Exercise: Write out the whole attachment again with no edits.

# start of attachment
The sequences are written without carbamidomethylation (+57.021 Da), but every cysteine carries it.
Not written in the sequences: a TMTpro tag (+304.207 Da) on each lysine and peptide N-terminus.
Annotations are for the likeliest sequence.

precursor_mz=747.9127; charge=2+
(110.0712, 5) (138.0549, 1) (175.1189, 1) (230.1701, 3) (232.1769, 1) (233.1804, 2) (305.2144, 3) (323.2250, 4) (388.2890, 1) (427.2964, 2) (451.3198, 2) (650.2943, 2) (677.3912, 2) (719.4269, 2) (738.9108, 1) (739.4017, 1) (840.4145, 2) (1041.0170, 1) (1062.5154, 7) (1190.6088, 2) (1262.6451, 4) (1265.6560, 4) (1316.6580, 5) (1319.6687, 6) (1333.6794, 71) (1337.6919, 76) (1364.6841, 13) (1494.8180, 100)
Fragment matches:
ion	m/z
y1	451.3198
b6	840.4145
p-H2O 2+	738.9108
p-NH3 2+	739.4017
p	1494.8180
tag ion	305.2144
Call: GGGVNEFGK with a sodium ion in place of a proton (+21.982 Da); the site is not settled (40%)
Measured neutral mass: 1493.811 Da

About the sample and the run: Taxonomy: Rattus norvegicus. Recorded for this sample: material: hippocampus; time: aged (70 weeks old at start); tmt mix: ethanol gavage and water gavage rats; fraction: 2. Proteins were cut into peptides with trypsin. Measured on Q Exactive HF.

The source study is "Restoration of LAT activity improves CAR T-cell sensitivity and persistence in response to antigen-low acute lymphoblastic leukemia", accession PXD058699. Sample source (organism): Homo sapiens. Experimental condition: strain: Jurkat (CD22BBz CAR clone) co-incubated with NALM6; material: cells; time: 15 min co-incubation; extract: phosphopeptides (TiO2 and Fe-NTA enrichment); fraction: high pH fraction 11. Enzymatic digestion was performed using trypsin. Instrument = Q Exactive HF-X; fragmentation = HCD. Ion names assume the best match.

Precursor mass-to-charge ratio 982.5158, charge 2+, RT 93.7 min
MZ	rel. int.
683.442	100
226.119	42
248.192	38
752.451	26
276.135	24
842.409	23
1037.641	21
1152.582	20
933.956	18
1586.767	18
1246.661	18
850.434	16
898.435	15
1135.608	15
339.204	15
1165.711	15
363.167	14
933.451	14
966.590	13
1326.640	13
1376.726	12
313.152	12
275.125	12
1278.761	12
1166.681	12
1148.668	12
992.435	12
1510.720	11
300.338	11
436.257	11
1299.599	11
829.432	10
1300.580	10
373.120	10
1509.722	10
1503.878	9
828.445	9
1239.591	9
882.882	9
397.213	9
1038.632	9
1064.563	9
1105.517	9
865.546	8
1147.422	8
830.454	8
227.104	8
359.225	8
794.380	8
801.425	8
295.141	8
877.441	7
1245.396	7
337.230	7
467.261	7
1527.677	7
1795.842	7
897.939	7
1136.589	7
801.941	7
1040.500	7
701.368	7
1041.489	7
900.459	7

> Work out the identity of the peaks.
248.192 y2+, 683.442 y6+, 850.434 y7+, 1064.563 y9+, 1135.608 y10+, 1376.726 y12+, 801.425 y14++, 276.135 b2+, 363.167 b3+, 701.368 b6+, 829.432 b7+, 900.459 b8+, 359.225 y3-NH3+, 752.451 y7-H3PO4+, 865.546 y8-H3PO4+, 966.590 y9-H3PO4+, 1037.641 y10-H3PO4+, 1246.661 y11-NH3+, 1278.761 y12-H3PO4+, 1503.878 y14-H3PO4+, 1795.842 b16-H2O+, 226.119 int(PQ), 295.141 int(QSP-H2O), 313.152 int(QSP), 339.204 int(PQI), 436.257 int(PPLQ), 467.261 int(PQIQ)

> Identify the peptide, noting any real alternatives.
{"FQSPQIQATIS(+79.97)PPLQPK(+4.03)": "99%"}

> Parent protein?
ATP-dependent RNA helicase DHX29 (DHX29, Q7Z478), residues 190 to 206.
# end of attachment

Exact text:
The sequences are written without carbamidomethylation (+57.021 Da), but every cysteine carries it.
Not written in the sequences: a TMTpro tag (+304.207 Da) on each lysine and peptide N-terminus.
Annotations are for the likeliest sequence.

precursor_mz=747.9127; charge=2+
(110.0712, 5) (138.0549, 1) (175.1189, 1) (230.1701, 3) (232.1769, 1) (233.1804, 2) (305.2144, 3) (323.2250, 4) (388.2890, 1) (427.2964, 2) (451.3198, 2) (650.2943, 2) (677.3912, 2) (719.4269, 2) (738.9108, 1) (739.4017, 1) (840.4145, 2) (1041.0170, 1) (1062.5154, 7) (1190.6088, 2) (1262.6451, 4) (1265.6560, 4) (1316.6580, 5) (1319.6687, 6) (1333.6794, 71) (1337.6919, 76) (1364.6841, 13) (1494.8180, 100)
Fragment matches:
ion	m/z
y1	451.3198
b6	840.4145
p-H2O 2+	738.9108
p-NH3 2+	739.4017
p	1494.8180
tag ion	305.2144
Call: GGGVNEFGK with a sodium ion in place of a proton (+21.982 Da); the site is not settled (40%)
Measured neutral mass: 1493.811 Da

About the sample and the run: Taxonomy: Rattus norvegicus. Recorded for this sample: material: hippocampus; time: aged (70 weeks old at start); tmt mix: ethanol gavage and water gavage rats; fraction: 2. Proteins were cut into peptides with trypsin. Measured on Q Exactive HF.

The source study is "Restoration of LAT activity improves CAR T-cell sensitivity and persistence in response to antigen-low acute lymphoblastic leukemia", accession PXD058699. Sample source (organism): Homo sapiens. Experimental condition: strain: Jurkat (CD22BBz CAR clone) co-incubated with NALM6; material: cells; time: 15 min co-incubation; extract: phosphopeptides (TiO2 and Fe-NTA enrichment); fraction: high pH fraction 11. Enzymatic digestion was performed using trypsin. Instrument = Q Exactive HF-X; fragmentation = HCD. Ion names assume the best match.

Precursor mass-to-charge ratio 982.5158, charge 2+, RT 93.7 min
MZ	rel. int.
683.442	100
226.119	42
248.192	38
752.451	26
276.135	24
842.409	23
1037.641	21
1152.582	20
933.956	18
1586.767	18
1246.661	18
850.434	16
898.435	15
1135.608	15
339.204	15
1165.711	15
363.167	14
933.451	14
966.590	13
1326.640	13
1376.726	12
313.152	12
275.125	12
1278.761	12
1166.681	12
1148.668	12
992.435	12
1510.720	11
300.338	11
436.257	11
1299.599	11
829.432	10
1300.580	10
373.120	10
1509.722	10
1503.878	9
828.445	9
1239.591	9
882.882	9
397.213	9
1038.632	9
1064.563	9
1105.517	9
865.546	8
1147.422	8
830.454	8
227.104	8
359.225	8
794.380	8
801.425	8
295.141	8
877.441	7
1245.396	7
337.230	7
467.261	7
1527.677	7
1795.842	7
897.939	7
1136.589	7
801.941	7
1040.500	7
701.368	7
1041.489	7
900.459	7

> Work out the identity of the peaks.
248.192 y2+, 683.442 y6+, 850.434 y7+, 1064.563 y9+, 1135.608 y10+, 1376.726 y12+, 801.425 y14++, 276.135 b2+, 363.167 b3+, 701.368 b6+, 829.432 b7+, 900.459 b8+, 359.225 y3-NH3+, 752.451 y7-H3PO4+, 865.546 y8-H3PO4+, 966.590 y9-H3PO4+, 1037.641 y10-H3PO4+, 1246.661 y11-NH3+, 1278.761 y12-H3PO4+, 1503.878 y14-H3PO4+, 1795.842 b16-H2O+, 226.119 int(PQ), 295.141 int(QSP-H2O), 313.152 int(QSP), 339.204 int(PQI), 436.257 int(PPLQ), 467.261 int(PQIQ)

> Identify the peptide, noting any real alternatives.
{"FQSPQIQATIS(+79.97)PPLQPK(+4.03)": "99%"}

> Parent protein?
ATP-dependent RNA helicase DHX29 (DHX29, Q7Z478), residues 190 to 206.